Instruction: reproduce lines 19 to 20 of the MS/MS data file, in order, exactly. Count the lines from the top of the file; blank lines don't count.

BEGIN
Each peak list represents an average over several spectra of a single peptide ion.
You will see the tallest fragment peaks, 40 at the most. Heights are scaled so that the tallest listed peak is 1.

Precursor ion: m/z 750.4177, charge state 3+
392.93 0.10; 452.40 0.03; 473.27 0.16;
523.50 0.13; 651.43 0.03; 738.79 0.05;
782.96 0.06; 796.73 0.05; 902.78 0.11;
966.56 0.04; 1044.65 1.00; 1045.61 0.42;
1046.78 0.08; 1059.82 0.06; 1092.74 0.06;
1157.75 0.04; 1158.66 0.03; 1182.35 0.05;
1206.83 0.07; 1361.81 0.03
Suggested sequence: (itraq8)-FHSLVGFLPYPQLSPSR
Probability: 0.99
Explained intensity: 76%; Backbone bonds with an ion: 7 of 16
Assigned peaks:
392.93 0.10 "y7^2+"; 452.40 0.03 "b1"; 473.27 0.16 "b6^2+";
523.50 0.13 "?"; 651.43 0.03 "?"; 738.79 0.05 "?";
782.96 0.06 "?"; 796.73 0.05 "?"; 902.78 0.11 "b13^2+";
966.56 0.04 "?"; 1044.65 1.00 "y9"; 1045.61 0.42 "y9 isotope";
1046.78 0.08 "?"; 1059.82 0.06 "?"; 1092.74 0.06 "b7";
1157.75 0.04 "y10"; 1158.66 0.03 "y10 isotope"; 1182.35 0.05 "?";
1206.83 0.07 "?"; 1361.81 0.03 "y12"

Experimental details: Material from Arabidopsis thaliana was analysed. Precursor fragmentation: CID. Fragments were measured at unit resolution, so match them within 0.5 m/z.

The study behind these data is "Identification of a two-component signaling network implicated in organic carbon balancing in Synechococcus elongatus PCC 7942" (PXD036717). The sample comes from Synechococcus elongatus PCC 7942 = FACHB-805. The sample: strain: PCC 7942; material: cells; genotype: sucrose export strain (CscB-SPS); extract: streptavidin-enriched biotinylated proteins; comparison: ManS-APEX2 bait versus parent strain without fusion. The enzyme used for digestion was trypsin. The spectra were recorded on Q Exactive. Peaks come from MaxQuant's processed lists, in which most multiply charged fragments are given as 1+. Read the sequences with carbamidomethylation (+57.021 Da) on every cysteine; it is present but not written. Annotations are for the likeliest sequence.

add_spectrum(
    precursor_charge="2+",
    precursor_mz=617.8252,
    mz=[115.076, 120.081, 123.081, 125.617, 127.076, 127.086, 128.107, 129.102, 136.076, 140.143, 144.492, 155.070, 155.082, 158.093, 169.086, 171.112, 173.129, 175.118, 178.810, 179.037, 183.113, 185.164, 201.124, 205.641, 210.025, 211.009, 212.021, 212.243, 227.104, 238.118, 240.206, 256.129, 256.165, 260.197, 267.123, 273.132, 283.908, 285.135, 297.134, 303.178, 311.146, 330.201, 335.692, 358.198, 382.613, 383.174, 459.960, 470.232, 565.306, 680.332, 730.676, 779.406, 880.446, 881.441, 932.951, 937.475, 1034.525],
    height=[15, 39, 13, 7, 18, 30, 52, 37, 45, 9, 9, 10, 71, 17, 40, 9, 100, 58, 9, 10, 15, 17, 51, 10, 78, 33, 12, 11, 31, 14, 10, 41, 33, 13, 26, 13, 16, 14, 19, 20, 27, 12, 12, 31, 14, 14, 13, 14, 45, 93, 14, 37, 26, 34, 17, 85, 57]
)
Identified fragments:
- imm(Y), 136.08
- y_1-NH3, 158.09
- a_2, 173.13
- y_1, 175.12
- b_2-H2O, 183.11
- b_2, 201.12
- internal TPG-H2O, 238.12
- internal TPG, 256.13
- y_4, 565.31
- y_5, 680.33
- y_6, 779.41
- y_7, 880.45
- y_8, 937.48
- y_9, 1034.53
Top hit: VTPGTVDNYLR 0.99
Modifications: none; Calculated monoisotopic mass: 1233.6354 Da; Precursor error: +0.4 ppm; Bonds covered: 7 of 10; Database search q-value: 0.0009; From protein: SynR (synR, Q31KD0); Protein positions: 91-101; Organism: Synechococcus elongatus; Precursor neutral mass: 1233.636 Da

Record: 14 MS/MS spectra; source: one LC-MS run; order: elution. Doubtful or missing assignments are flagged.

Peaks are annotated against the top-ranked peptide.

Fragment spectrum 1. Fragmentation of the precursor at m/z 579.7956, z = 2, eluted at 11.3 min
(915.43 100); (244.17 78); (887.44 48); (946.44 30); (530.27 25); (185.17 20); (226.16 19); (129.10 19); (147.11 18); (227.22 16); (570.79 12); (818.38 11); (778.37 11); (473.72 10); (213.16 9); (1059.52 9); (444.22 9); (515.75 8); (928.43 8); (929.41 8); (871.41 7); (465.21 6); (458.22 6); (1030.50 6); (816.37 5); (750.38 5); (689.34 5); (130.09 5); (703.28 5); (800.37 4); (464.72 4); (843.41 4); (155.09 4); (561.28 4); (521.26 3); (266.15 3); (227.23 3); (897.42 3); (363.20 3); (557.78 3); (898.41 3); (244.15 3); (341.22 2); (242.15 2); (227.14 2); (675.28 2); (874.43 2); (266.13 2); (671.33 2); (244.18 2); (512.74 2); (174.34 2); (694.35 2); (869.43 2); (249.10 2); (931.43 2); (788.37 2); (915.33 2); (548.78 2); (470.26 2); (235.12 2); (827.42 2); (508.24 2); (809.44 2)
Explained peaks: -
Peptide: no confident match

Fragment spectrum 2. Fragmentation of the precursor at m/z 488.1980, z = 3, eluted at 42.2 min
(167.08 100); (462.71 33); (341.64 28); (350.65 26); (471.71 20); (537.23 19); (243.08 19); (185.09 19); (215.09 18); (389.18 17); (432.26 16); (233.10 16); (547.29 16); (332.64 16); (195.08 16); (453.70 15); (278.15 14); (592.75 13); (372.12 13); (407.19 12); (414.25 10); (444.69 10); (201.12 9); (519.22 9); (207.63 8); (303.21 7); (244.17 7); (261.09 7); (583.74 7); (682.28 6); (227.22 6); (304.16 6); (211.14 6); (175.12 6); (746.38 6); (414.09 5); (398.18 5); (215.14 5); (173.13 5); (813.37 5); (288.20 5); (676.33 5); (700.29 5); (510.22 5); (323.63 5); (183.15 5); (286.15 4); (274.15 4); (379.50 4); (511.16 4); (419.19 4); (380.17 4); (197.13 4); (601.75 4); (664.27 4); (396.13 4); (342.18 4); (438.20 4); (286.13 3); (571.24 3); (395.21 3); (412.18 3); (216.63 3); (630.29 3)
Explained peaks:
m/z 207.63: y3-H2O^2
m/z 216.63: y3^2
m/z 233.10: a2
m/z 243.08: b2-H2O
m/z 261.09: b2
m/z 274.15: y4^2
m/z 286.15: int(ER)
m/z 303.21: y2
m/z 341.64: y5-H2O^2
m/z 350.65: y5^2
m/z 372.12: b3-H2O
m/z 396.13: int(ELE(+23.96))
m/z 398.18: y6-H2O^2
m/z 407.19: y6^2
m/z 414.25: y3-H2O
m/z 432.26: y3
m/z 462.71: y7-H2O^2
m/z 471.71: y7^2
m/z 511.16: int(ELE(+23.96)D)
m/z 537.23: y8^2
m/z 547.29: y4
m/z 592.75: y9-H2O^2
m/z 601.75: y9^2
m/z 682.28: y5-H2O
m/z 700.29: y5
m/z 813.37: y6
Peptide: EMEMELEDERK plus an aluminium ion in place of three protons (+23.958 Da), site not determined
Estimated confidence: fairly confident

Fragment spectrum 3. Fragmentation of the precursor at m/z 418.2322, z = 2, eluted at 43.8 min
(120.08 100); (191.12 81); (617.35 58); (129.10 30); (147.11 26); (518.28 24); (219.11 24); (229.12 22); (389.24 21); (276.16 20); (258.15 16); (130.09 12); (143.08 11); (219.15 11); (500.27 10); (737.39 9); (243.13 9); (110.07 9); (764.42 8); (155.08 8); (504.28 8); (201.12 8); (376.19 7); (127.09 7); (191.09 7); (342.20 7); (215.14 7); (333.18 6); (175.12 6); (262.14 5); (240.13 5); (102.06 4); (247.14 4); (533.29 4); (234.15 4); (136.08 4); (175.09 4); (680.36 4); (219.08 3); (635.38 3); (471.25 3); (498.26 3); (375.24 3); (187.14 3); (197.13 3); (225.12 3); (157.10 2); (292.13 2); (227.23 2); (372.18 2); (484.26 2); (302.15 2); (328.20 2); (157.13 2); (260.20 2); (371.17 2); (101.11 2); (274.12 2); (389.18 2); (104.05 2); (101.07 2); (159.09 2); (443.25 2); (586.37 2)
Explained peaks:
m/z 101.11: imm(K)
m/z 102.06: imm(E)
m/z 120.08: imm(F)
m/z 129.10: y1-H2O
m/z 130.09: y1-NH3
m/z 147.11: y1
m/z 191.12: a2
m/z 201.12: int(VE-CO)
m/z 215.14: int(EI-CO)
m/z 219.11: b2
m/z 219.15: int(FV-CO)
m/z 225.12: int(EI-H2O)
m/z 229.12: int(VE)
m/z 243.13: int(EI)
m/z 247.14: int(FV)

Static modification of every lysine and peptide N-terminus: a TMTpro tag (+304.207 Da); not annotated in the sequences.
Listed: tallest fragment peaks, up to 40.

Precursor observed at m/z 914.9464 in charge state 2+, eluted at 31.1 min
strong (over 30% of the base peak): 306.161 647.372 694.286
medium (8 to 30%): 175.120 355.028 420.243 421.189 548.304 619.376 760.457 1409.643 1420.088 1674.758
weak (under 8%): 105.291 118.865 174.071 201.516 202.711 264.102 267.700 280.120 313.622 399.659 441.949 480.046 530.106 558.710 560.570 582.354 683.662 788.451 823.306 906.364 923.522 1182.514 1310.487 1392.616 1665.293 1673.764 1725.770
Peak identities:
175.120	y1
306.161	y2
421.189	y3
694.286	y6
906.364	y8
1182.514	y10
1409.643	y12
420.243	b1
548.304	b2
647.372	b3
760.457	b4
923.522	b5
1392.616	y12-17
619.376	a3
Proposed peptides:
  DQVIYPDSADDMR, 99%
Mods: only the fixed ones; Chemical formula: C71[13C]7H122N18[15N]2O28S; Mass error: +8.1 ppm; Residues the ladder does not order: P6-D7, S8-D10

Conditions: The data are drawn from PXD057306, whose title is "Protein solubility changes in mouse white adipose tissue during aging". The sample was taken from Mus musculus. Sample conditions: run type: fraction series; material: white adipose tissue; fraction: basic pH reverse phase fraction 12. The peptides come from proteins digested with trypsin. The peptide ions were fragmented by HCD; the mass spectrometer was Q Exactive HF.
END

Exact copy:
1046.78 0.08 "?"; 1059.82 0.06 "?"; 1092.74 0.06 "b7";
1157.75 0.04 "y10"; 1158.66 0.03 "y10 isotope"; 1182.35 0.05 "?";